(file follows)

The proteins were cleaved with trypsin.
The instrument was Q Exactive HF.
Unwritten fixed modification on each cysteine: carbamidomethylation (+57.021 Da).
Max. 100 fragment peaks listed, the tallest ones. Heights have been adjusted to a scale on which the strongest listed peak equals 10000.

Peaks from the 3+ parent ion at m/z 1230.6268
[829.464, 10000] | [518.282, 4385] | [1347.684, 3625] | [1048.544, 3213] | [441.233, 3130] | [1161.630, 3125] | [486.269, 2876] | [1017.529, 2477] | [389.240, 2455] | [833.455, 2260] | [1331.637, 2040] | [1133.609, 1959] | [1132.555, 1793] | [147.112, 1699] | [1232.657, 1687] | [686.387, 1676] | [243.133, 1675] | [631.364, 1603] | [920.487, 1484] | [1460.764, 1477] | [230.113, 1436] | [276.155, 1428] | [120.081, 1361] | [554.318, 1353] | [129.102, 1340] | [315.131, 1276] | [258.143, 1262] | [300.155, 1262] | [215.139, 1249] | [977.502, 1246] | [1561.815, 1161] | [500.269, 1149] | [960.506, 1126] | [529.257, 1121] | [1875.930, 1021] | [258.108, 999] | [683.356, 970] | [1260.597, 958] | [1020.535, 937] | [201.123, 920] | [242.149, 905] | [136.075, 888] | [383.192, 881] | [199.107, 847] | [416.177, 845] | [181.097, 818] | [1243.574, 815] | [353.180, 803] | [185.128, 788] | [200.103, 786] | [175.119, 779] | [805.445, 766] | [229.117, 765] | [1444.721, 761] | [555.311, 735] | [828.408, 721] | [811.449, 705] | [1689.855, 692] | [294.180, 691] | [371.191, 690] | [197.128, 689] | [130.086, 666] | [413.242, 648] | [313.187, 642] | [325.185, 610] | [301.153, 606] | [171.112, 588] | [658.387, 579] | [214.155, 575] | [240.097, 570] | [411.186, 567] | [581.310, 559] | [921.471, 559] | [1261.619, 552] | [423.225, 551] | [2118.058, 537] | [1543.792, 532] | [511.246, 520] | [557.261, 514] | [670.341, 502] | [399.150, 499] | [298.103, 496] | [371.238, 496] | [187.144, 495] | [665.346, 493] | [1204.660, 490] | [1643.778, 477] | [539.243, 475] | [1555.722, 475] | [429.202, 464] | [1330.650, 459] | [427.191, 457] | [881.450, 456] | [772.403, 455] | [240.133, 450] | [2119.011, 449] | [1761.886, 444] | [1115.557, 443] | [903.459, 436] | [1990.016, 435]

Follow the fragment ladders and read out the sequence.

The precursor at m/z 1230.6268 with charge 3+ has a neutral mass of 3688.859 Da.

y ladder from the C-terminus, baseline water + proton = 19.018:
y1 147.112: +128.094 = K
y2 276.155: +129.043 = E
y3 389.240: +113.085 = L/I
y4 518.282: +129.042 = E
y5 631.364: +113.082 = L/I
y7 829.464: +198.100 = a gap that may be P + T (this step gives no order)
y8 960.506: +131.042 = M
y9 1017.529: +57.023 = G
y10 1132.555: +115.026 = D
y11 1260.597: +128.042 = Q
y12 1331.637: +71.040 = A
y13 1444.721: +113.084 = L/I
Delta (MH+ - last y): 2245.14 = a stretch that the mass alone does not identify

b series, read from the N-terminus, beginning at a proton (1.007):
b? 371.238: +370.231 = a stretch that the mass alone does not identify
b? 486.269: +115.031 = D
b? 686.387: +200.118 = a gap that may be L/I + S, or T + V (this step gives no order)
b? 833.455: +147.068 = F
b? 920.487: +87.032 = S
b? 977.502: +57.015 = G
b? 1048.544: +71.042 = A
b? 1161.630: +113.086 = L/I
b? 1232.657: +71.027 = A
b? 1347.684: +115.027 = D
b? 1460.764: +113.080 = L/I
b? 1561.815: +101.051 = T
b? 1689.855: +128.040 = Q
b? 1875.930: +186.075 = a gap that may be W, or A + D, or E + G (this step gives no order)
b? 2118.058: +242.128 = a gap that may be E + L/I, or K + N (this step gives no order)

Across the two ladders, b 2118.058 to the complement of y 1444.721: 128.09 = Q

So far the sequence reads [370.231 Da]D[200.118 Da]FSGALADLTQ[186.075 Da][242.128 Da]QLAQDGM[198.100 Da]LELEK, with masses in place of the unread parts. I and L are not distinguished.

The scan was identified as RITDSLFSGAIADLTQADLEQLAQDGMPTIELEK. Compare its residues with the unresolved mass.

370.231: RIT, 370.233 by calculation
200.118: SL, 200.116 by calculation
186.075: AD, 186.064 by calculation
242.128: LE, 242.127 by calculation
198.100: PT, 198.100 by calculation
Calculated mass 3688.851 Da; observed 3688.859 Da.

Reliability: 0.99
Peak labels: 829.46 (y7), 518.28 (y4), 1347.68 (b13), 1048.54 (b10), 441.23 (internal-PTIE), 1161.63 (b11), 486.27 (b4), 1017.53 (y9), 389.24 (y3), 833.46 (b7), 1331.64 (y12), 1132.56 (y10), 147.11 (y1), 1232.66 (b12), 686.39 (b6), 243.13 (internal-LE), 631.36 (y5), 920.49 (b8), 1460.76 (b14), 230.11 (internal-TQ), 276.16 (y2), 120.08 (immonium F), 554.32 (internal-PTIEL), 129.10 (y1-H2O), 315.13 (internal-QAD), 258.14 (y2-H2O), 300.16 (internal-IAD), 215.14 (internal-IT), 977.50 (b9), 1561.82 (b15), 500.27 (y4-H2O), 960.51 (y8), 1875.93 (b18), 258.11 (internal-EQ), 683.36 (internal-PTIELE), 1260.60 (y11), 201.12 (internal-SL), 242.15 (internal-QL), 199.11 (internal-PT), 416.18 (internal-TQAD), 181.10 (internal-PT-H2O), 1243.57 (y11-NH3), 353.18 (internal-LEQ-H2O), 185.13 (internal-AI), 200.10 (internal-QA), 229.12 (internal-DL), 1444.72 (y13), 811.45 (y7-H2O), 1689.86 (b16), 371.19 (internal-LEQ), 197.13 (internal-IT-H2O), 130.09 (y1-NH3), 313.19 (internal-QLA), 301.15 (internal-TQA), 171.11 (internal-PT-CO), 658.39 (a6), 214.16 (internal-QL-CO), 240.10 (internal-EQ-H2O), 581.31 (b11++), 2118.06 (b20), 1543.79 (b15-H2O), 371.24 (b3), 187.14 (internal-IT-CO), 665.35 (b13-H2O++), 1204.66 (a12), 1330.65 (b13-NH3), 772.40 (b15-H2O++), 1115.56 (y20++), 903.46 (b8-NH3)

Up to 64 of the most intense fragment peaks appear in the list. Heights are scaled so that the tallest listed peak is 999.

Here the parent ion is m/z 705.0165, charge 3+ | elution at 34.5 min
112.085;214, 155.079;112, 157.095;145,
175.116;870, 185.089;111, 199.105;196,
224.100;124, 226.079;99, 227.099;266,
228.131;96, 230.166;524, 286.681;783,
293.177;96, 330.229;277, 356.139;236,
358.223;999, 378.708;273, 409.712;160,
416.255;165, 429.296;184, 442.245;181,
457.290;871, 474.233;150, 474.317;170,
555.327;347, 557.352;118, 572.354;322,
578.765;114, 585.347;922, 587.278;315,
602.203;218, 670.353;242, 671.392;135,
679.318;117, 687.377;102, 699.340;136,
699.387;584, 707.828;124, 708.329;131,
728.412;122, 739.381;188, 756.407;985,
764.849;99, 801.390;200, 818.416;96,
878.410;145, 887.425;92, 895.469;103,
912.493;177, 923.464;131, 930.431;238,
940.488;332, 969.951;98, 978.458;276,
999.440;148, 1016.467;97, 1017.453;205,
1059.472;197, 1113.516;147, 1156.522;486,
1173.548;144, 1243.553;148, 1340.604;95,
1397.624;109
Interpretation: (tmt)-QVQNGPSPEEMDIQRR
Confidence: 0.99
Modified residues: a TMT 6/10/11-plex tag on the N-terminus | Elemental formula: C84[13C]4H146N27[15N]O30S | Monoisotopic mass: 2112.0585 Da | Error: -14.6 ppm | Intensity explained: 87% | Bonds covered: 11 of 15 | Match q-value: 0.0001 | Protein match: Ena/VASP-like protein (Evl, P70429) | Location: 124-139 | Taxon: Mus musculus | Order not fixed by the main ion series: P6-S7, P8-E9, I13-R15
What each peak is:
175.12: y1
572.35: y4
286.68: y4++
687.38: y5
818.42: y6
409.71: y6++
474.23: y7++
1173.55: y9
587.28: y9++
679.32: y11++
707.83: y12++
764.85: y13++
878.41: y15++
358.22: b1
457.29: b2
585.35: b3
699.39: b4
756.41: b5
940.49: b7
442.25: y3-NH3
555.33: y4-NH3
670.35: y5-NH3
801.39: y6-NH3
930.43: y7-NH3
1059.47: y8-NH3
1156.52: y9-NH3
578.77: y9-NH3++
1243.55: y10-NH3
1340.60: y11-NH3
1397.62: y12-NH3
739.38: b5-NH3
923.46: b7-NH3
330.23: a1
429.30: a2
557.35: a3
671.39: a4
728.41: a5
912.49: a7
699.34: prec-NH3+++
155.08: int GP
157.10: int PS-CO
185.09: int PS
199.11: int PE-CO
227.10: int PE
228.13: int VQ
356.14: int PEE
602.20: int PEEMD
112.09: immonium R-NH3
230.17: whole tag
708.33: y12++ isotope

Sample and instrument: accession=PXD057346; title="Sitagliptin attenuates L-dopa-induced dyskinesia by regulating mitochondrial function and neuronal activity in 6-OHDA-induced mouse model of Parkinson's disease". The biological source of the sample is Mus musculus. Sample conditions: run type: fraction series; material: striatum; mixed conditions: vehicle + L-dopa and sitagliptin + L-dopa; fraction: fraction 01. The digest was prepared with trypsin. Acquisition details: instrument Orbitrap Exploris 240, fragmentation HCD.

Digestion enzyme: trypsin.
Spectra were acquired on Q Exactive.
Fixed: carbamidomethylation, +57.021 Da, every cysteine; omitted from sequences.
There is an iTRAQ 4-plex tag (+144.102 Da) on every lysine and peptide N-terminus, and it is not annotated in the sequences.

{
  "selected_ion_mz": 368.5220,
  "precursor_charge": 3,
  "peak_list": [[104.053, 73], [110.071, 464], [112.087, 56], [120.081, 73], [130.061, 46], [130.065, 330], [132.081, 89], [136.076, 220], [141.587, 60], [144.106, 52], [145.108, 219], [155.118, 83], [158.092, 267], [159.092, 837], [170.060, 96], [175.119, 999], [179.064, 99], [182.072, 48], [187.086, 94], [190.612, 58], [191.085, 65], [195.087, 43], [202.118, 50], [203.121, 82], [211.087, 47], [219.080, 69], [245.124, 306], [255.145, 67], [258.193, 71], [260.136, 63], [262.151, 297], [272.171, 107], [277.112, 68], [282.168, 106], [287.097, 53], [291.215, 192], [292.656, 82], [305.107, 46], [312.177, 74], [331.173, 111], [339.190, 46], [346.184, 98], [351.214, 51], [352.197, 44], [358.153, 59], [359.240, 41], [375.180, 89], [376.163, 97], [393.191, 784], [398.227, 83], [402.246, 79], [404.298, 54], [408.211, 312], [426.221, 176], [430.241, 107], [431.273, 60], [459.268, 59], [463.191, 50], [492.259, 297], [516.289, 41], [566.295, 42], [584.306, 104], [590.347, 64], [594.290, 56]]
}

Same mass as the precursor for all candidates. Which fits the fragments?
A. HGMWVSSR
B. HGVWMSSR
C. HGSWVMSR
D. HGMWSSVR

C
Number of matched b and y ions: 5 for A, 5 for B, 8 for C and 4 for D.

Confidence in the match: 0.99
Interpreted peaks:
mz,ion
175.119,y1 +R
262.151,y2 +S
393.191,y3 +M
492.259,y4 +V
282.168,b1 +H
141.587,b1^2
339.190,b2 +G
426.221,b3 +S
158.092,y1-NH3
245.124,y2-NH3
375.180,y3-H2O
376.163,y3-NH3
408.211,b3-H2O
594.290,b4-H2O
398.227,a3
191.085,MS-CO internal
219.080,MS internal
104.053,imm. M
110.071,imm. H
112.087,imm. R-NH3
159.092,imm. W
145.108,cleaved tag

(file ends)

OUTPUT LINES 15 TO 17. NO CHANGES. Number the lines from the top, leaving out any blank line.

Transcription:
y7 829.464: +198.100 = a gap that may be P + T (this step gives no order)
y8 960.506: +131.042 = M
y9 1017.529: +57.023 = G